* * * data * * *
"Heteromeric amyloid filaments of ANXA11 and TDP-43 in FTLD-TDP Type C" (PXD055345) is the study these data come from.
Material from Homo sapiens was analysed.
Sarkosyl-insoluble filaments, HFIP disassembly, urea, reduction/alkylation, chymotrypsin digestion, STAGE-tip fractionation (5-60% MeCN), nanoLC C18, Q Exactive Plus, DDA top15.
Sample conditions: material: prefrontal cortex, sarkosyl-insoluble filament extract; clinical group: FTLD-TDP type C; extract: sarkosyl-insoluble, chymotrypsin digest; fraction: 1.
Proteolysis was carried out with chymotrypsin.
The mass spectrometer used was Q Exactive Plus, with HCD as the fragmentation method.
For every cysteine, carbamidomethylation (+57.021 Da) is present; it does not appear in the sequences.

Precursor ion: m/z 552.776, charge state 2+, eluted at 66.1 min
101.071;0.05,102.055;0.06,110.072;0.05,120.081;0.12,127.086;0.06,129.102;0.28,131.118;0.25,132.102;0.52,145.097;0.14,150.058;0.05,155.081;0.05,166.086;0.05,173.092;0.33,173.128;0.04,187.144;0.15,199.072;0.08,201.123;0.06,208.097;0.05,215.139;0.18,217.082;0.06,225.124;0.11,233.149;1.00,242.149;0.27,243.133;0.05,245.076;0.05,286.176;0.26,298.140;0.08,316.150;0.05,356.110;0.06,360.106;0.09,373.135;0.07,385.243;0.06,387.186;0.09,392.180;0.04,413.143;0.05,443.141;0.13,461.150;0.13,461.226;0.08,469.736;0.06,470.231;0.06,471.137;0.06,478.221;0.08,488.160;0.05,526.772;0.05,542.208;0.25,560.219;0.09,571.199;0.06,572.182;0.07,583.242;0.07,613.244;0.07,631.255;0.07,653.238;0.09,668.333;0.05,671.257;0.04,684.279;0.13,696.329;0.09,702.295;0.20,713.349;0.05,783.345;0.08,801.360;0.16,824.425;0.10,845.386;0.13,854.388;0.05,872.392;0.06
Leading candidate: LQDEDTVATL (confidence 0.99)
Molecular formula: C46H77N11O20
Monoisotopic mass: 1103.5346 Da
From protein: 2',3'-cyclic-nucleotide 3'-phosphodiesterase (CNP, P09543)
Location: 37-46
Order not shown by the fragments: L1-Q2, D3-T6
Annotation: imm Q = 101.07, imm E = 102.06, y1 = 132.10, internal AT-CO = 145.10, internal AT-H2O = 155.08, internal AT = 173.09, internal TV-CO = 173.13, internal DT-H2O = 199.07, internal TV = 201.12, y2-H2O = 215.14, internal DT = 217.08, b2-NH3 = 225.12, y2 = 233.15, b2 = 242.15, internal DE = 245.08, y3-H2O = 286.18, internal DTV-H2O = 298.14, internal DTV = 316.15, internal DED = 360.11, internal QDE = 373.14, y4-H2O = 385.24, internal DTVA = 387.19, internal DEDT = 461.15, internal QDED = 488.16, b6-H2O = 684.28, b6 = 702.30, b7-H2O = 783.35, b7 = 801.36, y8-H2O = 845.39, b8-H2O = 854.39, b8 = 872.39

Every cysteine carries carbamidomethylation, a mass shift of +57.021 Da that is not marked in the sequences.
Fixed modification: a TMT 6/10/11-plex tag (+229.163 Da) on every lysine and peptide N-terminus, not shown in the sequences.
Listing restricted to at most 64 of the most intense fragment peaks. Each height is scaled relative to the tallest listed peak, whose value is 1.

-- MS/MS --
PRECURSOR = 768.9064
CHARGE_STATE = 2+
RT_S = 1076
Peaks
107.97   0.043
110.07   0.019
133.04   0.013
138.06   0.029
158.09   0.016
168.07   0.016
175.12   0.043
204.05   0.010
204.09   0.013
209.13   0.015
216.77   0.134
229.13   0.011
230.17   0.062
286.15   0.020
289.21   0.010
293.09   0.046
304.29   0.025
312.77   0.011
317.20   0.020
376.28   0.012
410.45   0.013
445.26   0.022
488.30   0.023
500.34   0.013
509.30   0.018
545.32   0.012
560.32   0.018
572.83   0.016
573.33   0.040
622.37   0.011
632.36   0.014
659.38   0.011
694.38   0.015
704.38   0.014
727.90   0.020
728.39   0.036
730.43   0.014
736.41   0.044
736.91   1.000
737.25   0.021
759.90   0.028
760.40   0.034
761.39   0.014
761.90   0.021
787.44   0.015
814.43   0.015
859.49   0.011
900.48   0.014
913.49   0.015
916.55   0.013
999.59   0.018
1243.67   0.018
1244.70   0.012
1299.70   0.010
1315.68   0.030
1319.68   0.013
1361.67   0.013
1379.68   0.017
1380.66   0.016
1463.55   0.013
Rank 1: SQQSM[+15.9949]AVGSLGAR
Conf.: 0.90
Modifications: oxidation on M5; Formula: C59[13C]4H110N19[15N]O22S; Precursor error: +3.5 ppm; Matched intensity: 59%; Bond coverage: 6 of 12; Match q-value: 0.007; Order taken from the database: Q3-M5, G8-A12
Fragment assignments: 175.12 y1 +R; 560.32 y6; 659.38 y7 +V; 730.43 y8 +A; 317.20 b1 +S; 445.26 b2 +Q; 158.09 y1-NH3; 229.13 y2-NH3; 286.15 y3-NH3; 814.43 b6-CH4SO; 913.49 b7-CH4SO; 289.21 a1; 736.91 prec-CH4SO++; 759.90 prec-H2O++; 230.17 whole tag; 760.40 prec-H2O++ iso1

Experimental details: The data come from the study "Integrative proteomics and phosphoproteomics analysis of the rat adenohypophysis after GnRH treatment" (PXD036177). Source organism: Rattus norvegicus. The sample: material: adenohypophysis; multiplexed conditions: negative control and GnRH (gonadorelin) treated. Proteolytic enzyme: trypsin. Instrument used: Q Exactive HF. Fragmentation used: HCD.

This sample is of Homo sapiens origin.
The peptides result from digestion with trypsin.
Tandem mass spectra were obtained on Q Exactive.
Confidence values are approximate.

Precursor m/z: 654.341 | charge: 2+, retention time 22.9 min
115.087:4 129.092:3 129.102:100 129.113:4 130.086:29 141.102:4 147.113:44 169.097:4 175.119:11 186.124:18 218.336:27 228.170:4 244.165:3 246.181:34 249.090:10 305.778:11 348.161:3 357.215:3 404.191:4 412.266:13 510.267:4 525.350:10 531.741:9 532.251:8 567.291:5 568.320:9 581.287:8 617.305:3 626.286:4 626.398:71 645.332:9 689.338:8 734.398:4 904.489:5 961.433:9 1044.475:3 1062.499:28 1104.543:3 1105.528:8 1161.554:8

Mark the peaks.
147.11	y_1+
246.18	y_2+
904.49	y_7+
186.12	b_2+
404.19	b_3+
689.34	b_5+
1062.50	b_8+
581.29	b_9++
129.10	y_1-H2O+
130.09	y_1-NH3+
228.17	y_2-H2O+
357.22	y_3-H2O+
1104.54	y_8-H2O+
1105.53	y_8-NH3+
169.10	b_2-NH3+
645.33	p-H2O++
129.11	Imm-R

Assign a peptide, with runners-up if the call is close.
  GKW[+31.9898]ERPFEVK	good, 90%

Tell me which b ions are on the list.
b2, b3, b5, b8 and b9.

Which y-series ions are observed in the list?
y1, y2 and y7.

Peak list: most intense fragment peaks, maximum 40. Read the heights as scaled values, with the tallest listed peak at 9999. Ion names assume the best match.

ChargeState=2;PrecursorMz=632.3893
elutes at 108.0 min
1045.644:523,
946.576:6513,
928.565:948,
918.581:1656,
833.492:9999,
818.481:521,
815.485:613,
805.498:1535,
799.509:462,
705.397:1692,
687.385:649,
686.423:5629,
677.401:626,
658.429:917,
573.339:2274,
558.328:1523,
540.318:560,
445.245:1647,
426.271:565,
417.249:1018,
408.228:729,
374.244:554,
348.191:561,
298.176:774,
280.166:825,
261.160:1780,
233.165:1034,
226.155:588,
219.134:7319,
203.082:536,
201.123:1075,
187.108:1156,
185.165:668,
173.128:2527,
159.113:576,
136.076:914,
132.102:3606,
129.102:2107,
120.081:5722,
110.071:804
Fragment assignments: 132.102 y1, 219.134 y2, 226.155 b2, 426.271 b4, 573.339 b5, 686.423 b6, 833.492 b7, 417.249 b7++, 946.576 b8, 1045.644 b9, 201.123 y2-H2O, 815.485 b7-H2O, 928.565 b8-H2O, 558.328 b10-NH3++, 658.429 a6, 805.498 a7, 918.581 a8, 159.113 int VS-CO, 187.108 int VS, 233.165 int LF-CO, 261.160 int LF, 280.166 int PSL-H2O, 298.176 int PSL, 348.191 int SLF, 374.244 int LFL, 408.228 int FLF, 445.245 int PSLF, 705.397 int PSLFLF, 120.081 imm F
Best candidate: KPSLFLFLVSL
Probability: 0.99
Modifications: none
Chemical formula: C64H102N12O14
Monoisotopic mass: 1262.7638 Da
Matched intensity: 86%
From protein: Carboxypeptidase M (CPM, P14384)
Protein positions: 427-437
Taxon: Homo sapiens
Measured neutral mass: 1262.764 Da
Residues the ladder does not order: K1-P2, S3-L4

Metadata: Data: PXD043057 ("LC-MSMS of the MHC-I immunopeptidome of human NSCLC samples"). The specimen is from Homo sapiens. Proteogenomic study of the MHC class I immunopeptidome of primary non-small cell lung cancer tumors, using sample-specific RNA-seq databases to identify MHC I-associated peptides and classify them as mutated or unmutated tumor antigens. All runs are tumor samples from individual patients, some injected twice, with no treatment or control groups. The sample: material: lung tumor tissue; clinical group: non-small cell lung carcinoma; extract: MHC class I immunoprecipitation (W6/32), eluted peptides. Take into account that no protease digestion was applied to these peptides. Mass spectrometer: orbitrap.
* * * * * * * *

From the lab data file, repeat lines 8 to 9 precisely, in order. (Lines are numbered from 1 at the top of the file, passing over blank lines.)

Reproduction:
Precursor ion: m/z 552.776, charge state 2+, eluted at 66.1 min
101.071;0.05,102.055;0.06,110.072;0.05,120.081;0.12,127.086;0.06,129.102;0.28,131.118;0.25,132.102;0.52,145.097;0.14,150.058;0.05,155.081;0.05,166.086;0.05,173.092;0.33,173.128;0.04,187.144;0.15,199.072;0.08,201.123;0.06,208.097;0.05,215.139;0.18,217.082;0.06,225.124;0.11,233.149;1.00,242.149;0.27,243.133;0.05,245.076;0.05,286.176;0.26,298.140;0.08,316.150;0.05,356.110;0.06,360.106;0.09,373.135;0.07,385.243;0.06,387.186;0.09,392.180;0.04,413.143;0.05,443.141;0.13,461.150;0.13,461.226;0.08,469.736;0.06,470.231;0.06,471.137;0.06,478.221;0.08,488.160;0.05,526.772;0.05,542.208;0.25,560.219;0.09,571.199;0.06,572.182;0.07,583.242;0.07,613.244;0.07,631.255;0.07,653.238;0.09,668.333;0.05,671.257;0.04,684.279;0.13,696.329;0.09,702.295;0.20,713.349;0.05,783.345;0.08,801.360;0.16,824.425;0.10,845.386;0.13,854.388;0.05,872.392;0.06